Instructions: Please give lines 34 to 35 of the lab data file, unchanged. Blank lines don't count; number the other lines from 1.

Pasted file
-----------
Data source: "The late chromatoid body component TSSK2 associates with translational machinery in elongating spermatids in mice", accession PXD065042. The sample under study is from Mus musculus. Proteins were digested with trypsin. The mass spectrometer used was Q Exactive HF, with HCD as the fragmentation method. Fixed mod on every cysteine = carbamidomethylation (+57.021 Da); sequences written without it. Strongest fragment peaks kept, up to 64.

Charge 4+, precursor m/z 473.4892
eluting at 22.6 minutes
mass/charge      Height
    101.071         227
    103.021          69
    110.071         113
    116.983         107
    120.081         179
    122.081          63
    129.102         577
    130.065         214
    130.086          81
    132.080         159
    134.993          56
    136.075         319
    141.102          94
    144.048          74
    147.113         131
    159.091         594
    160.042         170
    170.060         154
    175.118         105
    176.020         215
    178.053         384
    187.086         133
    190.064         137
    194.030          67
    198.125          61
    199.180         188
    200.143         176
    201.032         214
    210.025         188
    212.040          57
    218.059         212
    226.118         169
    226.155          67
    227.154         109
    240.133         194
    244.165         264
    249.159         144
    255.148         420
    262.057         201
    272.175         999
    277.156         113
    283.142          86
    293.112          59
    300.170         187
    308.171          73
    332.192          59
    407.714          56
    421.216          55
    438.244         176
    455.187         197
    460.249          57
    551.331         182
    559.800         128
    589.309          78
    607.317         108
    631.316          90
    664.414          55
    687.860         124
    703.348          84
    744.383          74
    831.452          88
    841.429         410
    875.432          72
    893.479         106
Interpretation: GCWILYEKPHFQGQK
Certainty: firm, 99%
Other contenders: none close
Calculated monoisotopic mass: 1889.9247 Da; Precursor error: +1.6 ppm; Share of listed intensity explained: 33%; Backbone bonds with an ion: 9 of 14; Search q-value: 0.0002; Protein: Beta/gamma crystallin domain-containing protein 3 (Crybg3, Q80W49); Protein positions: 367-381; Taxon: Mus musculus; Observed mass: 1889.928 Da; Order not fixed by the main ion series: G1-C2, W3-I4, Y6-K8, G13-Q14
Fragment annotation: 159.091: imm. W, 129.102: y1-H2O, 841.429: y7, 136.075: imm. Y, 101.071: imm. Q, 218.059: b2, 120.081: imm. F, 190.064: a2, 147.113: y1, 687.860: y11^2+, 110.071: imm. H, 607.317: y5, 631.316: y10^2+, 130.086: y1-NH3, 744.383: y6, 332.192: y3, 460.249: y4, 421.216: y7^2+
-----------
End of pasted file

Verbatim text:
    212.040          57
    218.059         212